Back stooping is the excessive curvature of your upper spine and tucked pelvis that cause your spine to appear like a letter C rather than the normal S-shaped curvature. This causes tight chest and outer abdominal muscles, hunched shoulders, and weak legs and hips. Corrective exercise training, which addresses the cause of poor posture rather than its symptoms and tight muscles, can help either correct the stooping posture or prevent your posture from getting worse, explains fitness professional Anthony Carey, author of "Pain-Free Program."
Standing Doorway Stretch
This exercise not only stretches your chest cavity, but also helps you retract your shoulder blades and to increase a taller posture. Stand between a doorway with one foot in front of the other and with both feet pointing forward. Place your forearms on either side of the doorjamb with your arms bent at 90 degrees. Shift your weight toward your front foot and lean your body slightly forward until you feel your shoulder blades naturally pull together, stretching your chest. Hold this position for five to six deep breaths, switch leg position and repeat the stretch.
Passive Scapular Retraction
This exercise uses gravity to help you relax your back and to pull your shoulder blades together. Dr. Stuart McGill, author of "Low Back Disorders," recommends that you perform this exercise first if you have chronic back pain and cannot stand or sit for a long period of time.
Kneel on the ground on your hands and knees with your shoulders above your wrists and your hip joints above your knees. Relax your abdominal muscles and allow your belly to naturally distend to the ground. Relax your neck and allow your chin to drop to your chest. As you exhale, relax your back more, and your shoulder blades should naturally pull together while keeping your arms straight. Hold this position for one minute, and perform three sets of this exercise.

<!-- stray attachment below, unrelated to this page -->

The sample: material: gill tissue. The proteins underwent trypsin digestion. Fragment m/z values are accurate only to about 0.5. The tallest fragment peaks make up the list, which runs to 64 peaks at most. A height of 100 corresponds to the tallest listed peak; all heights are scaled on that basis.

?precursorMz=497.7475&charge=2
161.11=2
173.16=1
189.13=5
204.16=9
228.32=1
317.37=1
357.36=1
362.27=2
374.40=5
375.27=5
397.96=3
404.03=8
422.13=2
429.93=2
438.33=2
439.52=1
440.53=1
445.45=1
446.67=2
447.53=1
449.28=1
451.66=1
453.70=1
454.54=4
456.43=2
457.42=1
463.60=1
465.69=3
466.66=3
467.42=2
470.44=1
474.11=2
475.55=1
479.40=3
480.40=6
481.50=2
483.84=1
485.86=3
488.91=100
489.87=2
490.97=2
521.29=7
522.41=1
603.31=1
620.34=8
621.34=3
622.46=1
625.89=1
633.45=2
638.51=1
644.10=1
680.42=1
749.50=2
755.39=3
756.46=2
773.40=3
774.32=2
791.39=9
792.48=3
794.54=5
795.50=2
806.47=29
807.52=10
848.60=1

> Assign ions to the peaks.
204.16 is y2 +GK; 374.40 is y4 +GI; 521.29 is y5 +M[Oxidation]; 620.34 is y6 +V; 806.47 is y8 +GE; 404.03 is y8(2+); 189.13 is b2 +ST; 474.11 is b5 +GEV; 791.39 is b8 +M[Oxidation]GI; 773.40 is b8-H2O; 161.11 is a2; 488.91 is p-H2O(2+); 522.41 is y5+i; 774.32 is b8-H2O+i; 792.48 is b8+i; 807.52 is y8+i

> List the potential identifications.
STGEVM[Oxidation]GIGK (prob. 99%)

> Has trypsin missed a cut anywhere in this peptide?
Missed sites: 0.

Tabletop Wall Stretch
This stretch elongates your posterior muscles and fascaie in your back, buttocks and legs and pulls your shoulder blades together to reduce upper back flexion. Put your hands on a wall with your arms straight and your feet about hip-distance apart. Bend your torso forward at your waist and shift your weight to your heels slightly until you feel a stretch radiating from your armpits and down to the back of your legs. Keep your legs and arm straight. Hold this stretch for five to eight deep breaths. Perform three sets of this exercise.
Standing Wall Press
This exercise strengthens your posture by teaching your body where your head, spine, pelvis and legs should be aligned with each other. It strengthens your core muscles that maintain proper posture and balance. Stand with your head, shoulders, back and buttocks pressed against the wall with your arms slightly out to your sides. Press your arms and the back of your hands against the wall. Hold this position for five to 10 deep breaths. Perform this exercise three to four times.
- "Pain-Free Program"; Anthony Carey; 2005
- "Low Back Disorders"; Stuart McGill; 2007